WHILE walking around Huntingdon and the surrounding area, one can only stop and admire the efforts of the head gardener and his crew for the beuatiful arrangements around the town.
On one of these occasions I remembered sitting in an area on the east coast which was laid out as what the local council called a 'sensitivity garden'. An area of raised beds set back with plants of the herbage family giving out aromas of all kinds, such as sage, thyme, feverfew, etc. Each labelled with their qualities for food or medical uses.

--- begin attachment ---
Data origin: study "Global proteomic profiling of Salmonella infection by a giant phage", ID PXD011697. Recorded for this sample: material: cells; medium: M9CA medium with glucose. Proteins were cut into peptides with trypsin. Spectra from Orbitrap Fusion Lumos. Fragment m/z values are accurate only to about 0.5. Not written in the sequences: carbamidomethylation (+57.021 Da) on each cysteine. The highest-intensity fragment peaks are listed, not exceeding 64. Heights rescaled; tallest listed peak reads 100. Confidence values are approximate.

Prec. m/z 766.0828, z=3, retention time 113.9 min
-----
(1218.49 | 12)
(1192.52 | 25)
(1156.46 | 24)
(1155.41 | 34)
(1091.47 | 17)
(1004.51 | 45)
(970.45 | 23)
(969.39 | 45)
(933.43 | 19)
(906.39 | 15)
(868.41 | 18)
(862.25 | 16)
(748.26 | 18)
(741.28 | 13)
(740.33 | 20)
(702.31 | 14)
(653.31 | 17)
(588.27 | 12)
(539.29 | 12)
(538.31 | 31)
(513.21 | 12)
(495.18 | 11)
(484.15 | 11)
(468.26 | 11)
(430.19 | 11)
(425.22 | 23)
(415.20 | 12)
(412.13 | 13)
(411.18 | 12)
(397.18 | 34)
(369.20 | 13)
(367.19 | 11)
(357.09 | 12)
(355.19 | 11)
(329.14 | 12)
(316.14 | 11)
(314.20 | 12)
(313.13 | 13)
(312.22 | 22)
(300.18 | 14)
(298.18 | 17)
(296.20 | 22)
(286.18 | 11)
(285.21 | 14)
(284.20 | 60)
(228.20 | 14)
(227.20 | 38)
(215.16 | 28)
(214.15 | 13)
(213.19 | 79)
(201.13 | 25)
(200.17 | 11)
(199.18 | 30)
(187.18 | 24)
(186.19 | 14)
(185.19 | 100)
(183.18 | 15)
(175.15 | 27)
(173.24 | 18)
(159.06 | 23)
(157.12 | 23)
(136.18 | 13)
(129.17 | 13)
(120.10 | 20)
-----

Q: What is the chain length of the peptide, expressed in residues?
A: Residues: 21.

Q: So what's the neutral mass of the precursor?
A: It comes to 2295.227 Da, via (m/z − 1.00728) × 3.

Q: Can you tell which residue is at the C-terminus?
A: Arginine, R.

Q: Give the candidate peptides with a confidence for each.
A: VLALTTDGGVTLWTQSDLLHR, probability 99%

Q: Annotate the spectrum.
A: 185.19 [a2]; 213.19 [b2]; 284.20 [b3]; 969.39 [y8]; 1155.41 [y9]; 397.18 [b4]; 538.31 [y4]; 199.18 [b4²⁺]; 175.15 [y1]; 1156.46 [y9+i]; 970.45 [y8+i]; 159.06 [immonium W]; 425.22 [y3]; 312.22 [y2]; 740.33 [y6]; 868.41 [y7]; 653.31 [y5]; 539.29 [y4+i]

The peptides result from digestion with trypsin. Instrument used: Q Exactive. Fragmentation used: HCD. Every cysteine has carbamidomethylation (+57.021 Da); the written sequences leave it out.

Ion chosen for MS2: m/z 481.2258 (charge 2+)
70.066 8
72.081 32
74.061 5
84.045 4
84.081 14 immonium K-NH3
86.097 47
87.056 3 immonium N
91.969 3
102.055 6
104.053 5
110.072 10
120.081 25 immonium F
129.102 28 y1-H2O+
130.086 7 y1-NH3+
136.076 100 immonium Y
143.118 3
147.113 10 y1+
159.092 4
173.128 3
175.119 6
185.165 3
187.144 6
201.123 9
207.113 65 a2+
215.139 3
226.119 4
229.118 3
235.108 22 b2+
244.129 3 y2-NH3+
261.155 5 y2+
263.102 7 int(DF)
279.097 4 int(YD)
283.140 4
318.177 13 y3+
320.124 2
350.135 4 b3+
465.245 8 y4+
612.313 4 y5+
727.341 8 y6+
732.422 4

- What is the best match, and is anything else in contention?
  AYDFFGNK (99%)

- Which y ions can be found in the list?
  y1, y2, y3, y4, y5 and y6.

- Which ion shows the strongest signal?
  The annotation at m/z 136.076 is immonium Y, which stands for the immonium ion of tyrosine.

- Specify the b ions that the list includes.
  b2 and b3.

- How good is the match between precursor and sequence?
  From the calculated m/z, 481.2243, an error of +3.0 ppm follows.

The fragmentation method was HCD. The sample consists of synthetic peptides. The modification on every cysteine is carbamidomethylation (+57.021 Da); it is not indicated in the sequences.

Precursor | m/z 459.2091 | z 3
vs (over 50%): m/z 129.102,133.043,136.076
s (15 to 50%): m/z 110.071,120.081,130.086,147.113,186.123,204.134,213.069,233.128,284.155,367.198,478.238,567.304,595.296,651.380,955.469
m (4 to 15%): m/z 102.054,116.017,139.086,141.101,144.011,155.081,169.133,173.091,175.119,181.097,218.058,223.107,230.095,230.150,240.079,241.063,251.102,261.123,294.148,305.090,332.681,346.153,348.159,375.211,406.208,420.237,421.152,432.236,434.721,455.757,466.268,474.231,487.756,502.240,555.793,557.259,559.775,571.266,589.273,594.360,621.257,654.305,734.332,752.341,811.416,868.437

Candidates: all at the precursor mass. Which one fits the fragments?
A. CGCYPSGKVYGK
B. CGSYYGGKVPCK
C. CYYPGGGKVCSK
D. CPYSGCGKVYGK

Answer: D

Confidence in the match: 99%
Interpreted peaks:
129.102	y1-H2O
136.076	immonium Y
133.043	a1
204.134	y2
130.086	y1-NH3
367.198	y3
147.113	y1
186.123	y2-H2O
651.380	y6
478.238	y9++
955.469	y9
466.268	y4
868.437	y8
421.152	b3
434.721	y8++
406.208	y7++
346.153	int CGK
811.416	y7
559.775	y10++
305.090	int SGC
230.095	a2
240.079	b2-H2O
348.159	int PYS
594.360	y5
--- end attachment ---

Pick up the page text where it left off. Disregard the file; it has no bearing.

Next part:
Around the area were studs that could be stepped on and a jet of water would spurt from the ground.
This in itself would increase the aromas from the plants.
I found it quite interesting to feel and smell some of these rare plants which all had their uses described in Braille.
Would it not be possible to create such a garden in Huntingdon, a garden which could be used by schools, where teachers could take a class and teach children how some of our ancestors made their own medicines.
A challenge to our head gardener and his fine crew of helpers perhaps.
WILLIAM E BROWN